DP World has been on a major investment drive in recent years, spending $2.5bn on acquisitions in 2018. This continued in the first half of 2019, when the group purchased two terminals in Chile for $520m, a 50% stake in a Peruvian port logistics company for $315m and increased its stake in its Australian assets, bringing the firm’s investment in DP World Australia to $997m. For 2019 the group also set aside $1.4bn for investments in the UAE, Ecuador, Somaliland, Senegal and Egypt. Moreover, in June 2019 DP World engaged in talks with the Russian government to operate ports the country is planning to build along the North Sea.
Although Dubai’s maritime sector has expanded, port facilities have grown, investment has increased and the emirate has positioned itself as an international centre for nautical arbitration, several challenges exist. Chief among them are the tensions between the US and Iran, and the latter’s capture of two oil tankers in the Strait of Hormuz in July 2019. While the government has sought to assuage fears over how the tensions could affect commercial activity, geopolitical uncertainty is nonetheless rendering the operational environment difficult for some sector players, with potential knock-on effects for investment. “Our biggest challenges relate to geopolitical tensions in the region. This is something we will have to wait and watch to see how it pans out,” Farhad Patel, a captain and the director of Sharaf Shipping, told OBG. “The UAE has been smart enough to veer away from these tensions to date.”
While Iran’s actions have pushed insurance premium up for the container shipping and oil tanker segments, it has had little effect in other areas, where business has gone on as usual throughout 2019. For example, after the oil tankers were seized, a spokesperson for Royal Caribbean reaffirmed to vacation news site Cruise Arabia & Africa that, “At the present time, RCL Global Security does not assess the recent maritime-related incidents in the ... Gulf as indicative of threats to the cruise industry.”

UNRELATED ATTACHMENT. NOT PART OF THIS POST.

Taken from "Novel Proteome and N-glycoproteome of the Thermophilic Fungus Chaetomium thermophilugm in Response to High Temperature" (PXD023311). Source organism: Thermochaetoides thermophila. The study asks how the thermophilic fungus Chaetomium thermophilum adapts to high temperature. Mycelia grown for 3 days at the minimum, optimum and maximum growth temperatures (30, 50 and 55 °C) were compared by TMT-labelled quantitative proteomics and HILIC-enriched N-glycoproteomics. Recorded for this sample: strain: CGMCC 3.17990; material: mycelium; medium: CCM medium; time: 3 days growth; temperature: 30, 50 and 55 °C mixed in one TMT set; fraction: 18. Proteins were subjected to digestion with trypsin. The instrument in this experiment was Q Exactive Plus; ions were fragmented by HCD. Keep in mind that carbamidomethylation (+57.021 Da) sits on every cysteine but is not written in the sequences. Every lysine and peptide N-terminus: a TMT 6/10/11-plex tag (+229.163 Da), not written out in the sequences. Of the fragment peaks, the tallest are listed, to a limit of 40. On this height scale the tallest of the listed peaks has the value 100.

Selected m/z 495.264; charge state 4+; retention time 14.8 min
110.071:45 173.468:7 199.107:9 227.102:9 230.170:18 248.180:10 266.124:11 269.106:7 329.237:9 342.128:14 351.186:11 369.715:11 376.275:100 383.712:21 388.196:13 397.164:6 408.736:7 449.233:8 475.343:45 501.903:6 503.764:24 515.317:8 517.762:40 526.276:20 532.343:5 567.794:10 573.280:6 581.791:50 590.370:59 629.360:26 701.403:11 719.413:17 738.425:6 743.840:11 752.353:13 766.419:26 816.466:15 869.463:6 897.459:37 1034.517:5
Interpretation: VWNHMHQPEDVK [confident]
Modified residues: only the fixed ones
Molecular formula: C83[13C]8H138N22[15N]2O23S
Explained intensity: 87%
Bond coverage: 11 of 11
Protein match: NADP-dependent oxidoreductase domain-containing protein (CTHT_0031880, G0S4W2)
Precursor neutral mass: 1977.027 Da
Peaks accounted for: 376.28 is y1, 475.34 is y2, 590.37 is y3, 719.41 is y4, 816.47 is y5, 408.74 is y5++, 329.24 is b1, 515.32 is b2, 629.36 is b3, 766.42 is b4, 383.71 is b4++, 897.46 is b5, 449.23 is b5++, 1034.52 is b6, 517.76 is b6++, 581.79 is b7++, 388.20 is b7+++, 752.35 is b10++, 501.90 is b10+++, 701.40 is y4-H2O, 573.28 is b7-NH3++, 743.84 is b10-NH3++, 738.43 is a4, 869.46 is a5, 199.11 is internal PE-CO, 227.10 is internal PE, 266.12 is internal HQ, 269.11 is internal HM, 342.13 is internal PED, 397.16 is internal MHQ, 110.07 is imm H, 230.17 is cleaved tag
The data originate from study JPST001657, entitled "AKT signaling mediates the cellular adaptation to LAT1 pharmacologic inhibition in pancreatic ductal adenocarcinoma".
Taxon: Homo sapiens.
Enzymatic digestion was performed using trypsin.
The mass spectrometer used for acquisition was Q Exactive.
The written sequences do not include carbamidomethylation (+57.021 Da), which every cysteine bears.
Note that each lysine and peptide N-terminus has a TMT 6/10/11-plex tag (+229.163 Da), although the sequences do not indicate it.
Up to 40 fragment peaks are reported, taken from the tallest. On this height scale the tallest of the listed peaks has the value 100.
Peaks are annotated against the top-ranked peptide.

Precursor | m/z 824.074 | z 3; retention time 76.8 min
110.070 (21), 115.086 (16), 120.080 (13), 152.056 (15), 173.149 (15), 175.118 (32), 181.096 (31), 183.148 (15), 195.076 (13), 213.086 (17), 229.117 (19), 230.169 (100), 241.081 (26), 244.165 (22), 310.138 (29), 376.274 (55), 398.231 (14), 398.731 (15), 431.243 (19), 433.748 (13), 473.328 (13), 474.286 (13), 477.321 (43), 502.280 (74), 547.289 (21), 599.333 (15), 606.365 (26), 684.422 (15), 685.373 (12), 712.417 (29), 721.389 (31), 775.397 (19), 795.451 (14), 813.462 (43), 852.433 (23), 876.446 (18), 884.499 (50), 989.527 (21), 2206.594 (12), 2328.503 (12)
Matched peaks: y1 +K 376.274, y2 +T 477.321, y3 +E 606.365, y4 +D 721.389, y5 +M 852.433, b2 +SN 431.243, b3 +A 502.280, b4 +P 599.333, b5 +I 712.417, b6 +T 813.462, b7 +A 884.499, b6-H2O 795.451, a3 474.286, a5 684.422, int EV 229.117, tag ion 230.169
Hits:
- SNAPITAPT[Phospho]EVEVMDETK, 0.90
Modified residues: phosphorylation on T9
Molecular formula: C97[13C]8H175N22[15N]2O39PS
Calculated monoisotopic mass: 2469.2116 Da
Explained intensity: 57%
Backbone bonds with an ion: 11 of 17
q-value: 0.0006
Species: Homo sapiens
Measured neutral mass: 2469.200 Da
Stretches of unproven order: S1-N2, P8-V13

All eyes are watching how geopolitical tensions will evolve, as any escalation would likely have a major impact on shipping and maritime tourism through the Strait of Hormuz. In 2019, however, acts of seizure had little impact on the emirate’s business. Sector operators will be looking ahead to the implementation of the new Maritime Law in early 2020, which is expected to bring a host of pro-investment incentives and boost the value of the industry. Indeed, expectations are high that the maritime sector’s share of the emirate’s GDP will rise beyond the current 7% in coming years, supported by a host of factors such as the guidance of the DMCA, additional local and global investments by DP World, higher numbers of cruise tourists and increased sales of personal water craft by local yacht builders.